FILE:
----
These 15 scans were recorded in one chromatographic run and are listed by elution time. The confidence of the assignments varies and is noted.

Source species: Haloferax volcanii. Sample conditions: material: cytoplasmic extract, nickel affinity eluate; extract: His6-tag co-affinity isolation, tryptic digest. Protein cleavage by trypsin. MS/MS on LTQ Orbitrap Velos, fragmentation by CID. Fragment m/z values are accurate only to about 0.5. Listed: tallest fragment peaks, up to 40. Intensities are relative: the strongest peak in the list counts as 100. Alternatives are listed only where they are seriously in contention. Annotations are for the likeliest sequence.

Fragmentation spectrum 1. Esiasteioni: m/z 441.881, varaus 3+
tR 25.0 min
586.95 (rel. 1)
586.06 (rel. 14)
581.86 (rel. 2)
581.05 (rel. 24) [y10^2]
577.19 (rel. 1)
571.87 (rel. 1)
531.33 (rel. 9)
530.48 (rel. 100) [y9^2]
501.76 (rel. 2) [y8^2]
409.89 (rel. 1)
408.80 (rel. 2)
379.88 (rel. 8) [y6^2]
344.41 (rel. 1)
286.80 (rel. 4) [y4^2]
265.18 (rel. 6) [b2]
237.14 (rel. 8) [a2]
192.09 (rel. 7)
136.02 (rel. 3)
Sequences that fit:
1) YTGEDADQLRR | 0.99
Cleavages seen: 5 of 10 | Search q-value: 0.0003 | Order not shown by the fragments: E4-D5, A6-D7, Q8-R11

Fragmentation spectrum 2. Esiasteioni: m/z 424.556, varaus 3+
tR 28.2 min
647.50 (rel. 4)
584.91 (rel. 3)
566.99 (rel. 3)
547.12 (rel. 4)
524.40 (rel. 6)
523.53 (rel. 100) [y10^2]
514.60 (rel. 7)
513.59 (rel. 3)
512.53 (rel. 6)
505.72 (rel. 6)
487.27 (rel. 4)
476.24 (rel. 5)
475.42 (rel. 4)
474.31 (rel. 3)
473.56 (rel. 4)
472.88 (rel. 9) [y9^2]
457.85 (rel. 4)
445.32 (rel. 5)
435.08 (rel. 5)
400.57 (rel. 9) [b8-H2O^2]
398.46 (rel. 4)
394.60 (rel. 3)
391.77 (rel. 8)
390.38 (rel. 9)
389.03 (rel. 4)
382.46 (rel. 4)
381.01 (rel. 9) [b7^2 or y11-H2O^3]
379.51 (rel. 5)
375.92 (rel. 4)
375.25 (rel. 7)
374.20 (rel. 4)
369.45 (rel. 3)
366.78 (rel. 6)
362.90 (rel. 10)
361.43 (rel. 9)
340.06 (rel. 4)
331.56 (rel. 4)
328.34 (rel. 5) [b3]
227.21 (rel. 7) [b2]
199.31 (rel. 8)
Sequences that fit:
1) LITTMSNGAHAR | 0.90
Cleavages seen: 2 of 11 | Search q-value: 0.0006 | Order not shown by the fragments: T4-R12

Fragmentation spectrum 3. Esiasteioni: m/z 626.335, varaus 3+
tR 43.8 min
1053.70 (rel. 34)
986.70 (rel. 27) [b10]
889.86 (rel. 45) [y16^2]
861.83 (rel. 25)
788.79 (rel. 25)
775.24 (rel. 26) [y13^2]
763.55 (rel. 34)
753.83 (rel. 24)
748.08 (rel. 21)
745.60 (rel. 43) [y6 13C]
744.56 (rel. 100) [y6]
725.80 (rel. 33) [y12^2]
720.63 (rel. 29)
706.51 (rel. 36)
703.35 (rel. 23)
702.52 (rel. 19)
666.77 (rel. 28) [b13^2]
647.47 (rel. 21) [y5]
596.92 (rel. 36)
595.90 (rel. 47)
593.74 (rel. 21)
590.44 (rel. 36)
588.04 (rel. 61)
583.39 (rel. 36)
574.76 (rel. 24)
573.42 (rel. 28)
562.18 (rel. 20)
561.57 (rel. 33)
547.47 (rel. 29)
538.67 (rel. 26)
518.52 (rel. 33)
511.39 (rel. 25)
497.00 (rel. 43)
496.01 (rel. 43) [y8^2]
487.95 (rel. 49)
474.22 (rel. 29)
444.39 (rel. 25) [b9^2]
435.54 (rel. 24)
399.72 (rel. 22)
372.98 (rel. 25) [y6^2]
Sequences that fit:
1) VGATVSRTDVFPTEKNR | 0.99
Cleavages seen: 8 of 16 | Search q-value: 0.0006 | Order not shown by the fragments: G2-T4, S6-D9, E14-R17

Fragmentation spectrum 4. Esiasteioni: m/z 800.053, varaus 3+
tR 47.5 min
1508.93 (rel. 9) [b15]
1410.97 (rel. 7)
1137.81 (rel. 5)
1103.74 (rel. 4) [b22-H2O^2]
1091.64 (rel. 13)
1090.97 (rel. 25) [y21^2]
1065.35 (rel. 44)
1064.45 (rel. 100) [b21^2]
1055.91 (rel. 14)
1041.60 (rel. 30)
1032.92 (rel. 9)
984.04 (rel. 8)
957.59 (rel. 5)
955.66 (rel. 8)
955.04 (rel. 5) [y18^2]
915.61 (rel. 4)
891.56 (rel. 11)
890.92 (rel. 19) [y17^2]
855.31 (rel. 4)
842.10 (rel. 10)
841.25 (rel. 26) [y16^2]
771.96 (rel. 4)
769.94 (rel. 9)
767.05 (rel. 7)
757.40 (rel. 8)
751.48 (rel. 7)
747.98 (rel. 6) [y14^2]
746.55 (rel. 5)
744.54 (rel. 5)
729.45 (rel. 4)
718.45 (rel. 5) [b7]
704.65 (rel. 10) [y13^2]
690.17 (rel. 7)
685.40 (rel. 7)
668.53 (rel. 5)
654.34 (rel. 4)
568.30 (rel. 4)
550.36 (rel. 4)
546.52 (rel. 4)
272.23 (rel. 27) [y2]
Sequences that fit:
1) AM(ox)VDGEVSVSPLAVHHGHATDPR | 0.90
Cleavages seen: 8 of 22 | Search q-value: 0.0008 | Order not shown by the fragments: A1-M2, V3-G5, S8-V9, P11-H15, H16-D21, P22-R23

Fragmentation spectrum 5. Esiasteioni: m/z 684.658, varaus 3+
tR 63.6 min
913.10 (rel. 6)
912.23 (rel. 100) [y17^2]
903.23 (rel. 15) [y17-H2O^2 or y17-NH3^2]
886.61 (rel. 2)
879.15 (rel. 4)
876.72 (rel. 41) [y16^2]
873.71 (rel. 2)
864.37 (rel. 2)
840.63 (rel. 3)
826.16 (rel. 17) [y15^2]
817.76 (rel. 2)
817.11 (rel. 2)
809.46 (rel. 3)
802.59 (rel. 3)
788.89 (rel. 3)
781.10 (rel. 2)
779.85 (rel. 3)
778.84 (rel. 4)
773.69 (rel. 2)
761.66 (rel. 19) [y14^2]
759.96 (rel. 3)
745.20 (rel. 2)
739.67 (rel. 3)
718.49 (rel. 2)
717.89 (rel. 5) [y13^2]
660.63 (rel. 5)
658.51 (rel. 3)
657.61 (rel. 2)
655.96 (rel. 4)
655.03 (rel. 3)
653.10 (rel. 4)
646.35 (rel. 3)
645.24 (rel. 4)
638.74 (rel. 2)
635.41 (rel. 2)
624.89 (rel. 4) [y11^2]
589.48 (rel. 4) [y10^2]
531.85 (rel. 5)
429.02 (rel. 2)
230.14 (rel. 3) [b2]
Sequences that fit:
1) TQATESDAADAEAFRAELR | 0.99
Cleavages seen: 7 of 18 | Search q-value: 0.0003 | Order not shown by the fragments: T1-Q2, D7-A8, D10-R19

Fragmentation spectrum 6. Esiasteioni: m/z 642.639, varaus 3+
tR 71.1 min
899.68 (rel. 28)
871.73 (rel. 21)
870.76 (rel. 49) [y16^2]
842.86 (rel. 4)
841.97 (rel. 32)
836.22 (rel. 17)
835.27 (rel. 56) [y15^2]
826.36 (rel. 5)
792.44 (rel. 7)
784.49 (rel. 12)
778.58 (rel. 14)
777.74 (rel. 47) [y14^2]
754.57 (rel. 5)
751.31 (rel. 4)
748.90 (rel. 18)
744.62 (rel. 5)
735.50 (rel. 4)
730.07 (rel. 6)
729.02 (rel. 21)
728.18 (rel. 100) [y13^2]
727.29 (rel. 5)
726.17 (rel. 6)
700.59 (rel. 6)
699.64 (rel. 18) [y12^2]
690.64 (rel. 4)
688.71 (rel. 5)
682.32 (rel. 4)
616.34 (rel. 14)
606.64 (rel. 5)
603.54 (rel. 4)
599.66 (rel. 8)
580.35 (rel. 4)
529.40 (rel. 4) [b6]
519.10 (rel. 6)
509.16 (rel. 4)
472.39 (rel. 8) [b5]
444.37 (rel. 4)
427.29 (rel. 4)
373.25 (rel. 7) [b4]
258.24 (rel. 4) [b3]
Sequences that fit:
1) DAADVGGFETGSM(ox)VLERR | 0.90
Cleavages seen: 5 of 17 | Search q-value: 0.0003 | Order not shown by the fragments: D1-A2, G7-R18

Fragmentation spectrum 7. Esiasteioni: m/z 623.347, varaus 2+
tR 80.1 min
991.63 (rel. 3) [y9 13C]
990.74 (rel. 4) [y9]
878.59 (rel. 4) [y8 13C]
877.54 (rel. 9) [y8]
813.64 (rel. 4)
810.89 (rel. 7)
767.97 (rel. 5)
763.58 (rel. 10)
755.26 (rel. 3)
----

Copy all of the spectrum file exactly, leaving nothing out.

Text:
These 15 scans were recorded in one chromatographic run and are listed by elution time. The confidence of the assignments varies and is noted.

Source species: Haloferax volcanii. Sample conditions: material: cytoplasmic extract, nickel affinity eluate; extract: His6-tag co-affinity isolation, tryptic digest. Protein cleavage by trypsin. MS/MS on LTQ Orbitrap Velos, fragmentation by CID. Fragment m/z values are accurate only to about 0.5. Listed: tallest fragment peaks, up to 40. Intensities are relative: the strongest peak in the list counts as 100. Alternatives are listed only where they are seriously in contention. Annotations are for the likeliest sequence.

Fragmentation spectrum 1. Esiasteioni: m/z 441.881, varaus 3+
tR 25.0 min
586.95 (rel. 1)
586.06 (rel. 14)
581.86 (rel. 2)
581.05 (rel. 24) [y10^2]
577.19 (rel. 1)
571.87 (rel. 1)
531.33 (rel. 9)
530.48 (rel. 100) [y9^2]
501.76 (rel. 2) [y8^2]
409.89 (rel. 1)
408.80 (rel. 2)
379.88 (rel. 8) [y6^2]
344.41 (rel. 1)
286.80 (rel. 4) [y4^2]
265.18 (rel. 6) [b2]
237.14 (rel. 8) [a2]
192.09 (rel. 7)
136.02 (rel. 3)
Sequences that fit:
1) YTGEDADQLRR | 0.99
Cleavages seen: 5 of 10 | Search q-value: 0.0003 | Order not shown by the fragments: E4-D5, A6-D7, Q8-R11

Fragmentation spectrum 2. Esiasteioni: m/z 424.556, varaus 3+
tR 28.2 min
647.50 (rel. 4)
584.91 (rel. 3)
566.99 (rel. 3)
547.12 (rel. 4)
524.40 (rel. 6)
523.53 (rel. 100) [y10^2]
514.60 (rel. 7)
513.59 (rel. 3)
512.53 (rel. 6)
505.72 (rel. 6)
487.27 (rel. 4)
476.24 (rel. 5)
475.42 (rel. 4)
474.31 (rel. 3)
473.56 (rel. 4)
472.88 (rel. 9) [y9^2]
457.85 (rel. 4)
445.32 (rel. 5)
435.08 (rel. 5)
400.57 (rel. 9) [b8-H2O^2]
398.46 (rel. 4)
394.60 (rel. 3)
391.77 (rel. 8)
390.38 (rel. 9)
389.03 (rel. 4)
382.46 (rel. 4)
381.01 (rel. 9) [b7^2 or y11-H2O^3]
379.51 (rel. 5)
375.92 (rel. 4)
375.25 (rel. 7)
374.20 (rel. 4)
369.45 (rel. 3)
366.78 (rel. 6)
362.90 (rel. 10)
361.43 (rel. 9)
340.06 (rel. 4)
331.56 (rel. 4)
328.34 (rel. 5) [b3]
227.21 (rel. 7) [b2]
199.31 (rel. 8)
Sequences that fit:
1) LITTMSNGAHAR | 0.90
Cleavages seen: 2 of 11 | Search q-value: 0.0006 | Order not shown by the fragments: T4-R12

Fragmentation spectrum 3. Esiasteioni: m/z 626.335, varaus 3+
tR 43.8 min
1053.70 (rel. 34)
986.70 (rel. 27) [b10]
889.86 (rel. 45) [y16^2]
861.83 (rel. 25)
788.79 (rel. 25)
775.24 (rel. 26) [y13^2]
763.55 (rel. 34)
753.83 (rel. 24)
748.08 (rel. 21)
745.60 (rel. 43) [y6 13C]
744.56 (rel. 100) [y6]
725.80 (rel. 33) [y12^2]
720.63 (rel. 29)
706.51 (rel. 36)
703.35 (rel. 23)
702.52 (rel. 19)
666.77 (rel. 28) [b13^2]
647.47 (rel. 21) [y5]
596.92 (rel. 36)
595.90 (rel. 47)
593.74 (rel. 21)
590.44 (rel. 36)
588.04 (rel. 61)
583.39 (rel. 36)
574.76 (rel. 24)
573.42 (rel. 28)
562.18 (rel. 20)
561.57 (rel. 33)
547.47 (rel. 29)
538.67 (rel. 26)
518.52 (rel. 33)
511.39 (rel. 25)
497.00 (rel. 43)
496.01 (rel. 43) [y8^2]
487.95 (rel. 49)
474.22 (rel. 29)
444.39 (rel. 25) [b9^2]
435.54 (rel. 24)
399.72 (rel. 22)
372.98 (rel. 25) [y6^2]
Sequences that fit:
1) VGATVSRTDVFPTEKNR | 0.99
Cleavages seen: 8 of 16 | Search q-value: 0.0006 | Order not shown by the fragments: G2-T4, S6-D9, E14-R17

Fragmentation spectrum 4. Esiasteioni: m/z 800.053, varaus 3+
tR 47.5 min
1508.93 (rel. 9) [b15]
1410.97 (rel. 7)
1137.81 (rel. 5)
1103.74 (rel. 4) [b22-H2O^2]
1091.64 (rel. 13)
1090.97 (rel. 25) [y21^2]
1065.35 (rel. 44)
1064.45 (rel. 100) [b21^2]
1055.91 (rel. 14)
1041.60 (rel. 30)
1032.92 (rel. 9)
984.04 (rel. 8)
957.59 (rel. 5)
955.66 (rel. 8)
955.04 (rel. 5) [y18^2]
915.61 (rel. 4)
891.56 (rel. 11)
890.92 (rel. 19) [y17^2]
855.31 (rel. 4)
842.10 (rel. 10)
841.25 (rel. 26) [y16^2]
771.96 (rel. 4)
769.94 (rel. 9)
767.05 (rel. 7)
757.40 (rel. 8)
751.48 (rel. 7)
747.98 (rel. 6) [y14^2]
746.55 (rel. 5)
744.54 (rel. 5)
729.45 (rel. 4)
718.45 (rel. 5) [b7]
704.65 (rel. 10) [y13^2]
690.17 (rel. 7)
685.40 (rel. 7)
668.53 (rel. 5)
654.34 (rel. 4)
568.30 (rel. 4)
550.36 (rel. 4)
546.52 (rel. 4)
272.23 (rel. 27) [y2]
Sequences that fit:
1) AM(ox)VDGEVSVSPLAVHHGHATDPR | 0.90
Cleavages seen: 8 of 22 | Search q-value: 0.0008 | Order not shown by the fragments: A1-M2, V3-G5, S8-V9, P11-H15, H16-D21, P22-R23

Fragmentation spectrum 5. Esiasteioni: m/z 684.658, varaus 3+
tR 63.6 min
913.10 (rel. 6)
912.23 (rel. 100) [y17^2]
903.23 (rel. 15) [y17-H2O^2 or y17-NH3^2]
886.61 (rel. 2)
879.15 (rel. 4)
876.72 (rel. 41) [y16^2]
873.71 (rel. 2)
864.37 (rel. 2)
840.63 (rel. 3)
826.16 (rel. 17) [y15^2]
817.76 (rel. 2)
817.11 (rel. 2)
809.46 (rel. 3)
802.59 (rel. 3)
788.89 (rel. 3)
781.10 (rel. 2)
779.85 (rel. 3)
778.84 (rel. 4)
773.69 (rel. 2)
761.66 (rel. 19) [y14^2]
759.96 (rel. 3)
745.20 (rel. 2)
739.67 (rel. 3)
718.49 (rel. 2)
717.89 (rel. 5) [y13^2]
660.63 (rel. 5)
658.51 (rel. 3)
657.61 (rel. 2)
655.96 (rel. 4)
655.03 (rel. 3)
653.10 (rel. 4)
646.35 (rel. 3)
645.24 (rel. 4)
638.74 (rel. 2)
635.41 (rel. 2)
624.89 (rel. 4) [y11^2]
589.48 (rel. 4) [y10^2]
531.85 (rel. 5)
429.02 (rel. 2)
230.14 (rel. 3) [b2]
Sequences that fit:
1) TQATESDAADAEAFRAELR | 0.99
Cleavages seen: 7 of 18 | Search q-value: 0.0003 | Order not shown by the fragments: T1-Q2, D7-A8, D10-R19

Fragmentation spectrum 6. Esiasteioni: m/z 642.639, varaus 3+
tR 71.1 min
899.68 (rel. 28)
871.73 (rel. 21)
870.76 (rel. 49) [y16^2]
842.86 (rel. 4)
841.97 (rel. 32)
836.22 (rel. 17)
835.27 (rel. 56) [y15^2]
826.36 (rel. 5)
792.44 (rel. 7)
784.49 (rel. 12)
778.58 (rel. 14)
777.74 (rel. 47) [y14^2]
754.57 (rel. 5)
751.31 (rel. 4)
748.90 (rel. 18)
744.62 (rel. 5)
735.50 (rel. 4)
730.07 (rel. 6)
729.02 (rel. 21)
728.18 (rel. 100) [y13^2]
727.29 (rel. 5)
726.17 (rel. 6)
700.59 (rel. 6)
699.64 (rel. 18) [y12^2]
690.64 (rel. 4)
688.71 (rel. 5)
682.32 (rel. 4)
616.34 (rel. 14)
606.64 (rel. 5)
603.54 (rel. 4)
599.66 (rel. 8)
580.35 (rel. 4)
529.40 (rel. 4) [b6]
519.10 (rel. 6)
509.16 (rel. 4)
472.39 (rel. 8) [b5]
444.37 (rel. 4)
427.29 (rel. 4)
373.25 (rel. 7) [b4]
258.24 (rel. 4) [b3]
Sequences that fit:
1) DAADVGGFETGSM(ox)VLERR | 0.90
Cleavages seen: 5 of 17 | Search q-value: 0.0003 | Order not shown by the fragments: D1-A2, G7-R18

Fragmentation spectrum 7. Esiasteioni: m/z 623.347, varaus 2+
tR 80.1 min
991.63 (rel. 3) [y9 13C]
990.74 (rel. 4) [y9]
878.59 (rel. 4) [y8 13C]
877.54 (rel. 9) [y8]
813.64 (rel. 4)
810.89 (rel. 7)
767.97 (rel. 5)
763.58 (rel. 10)
755.26 (rel. 3)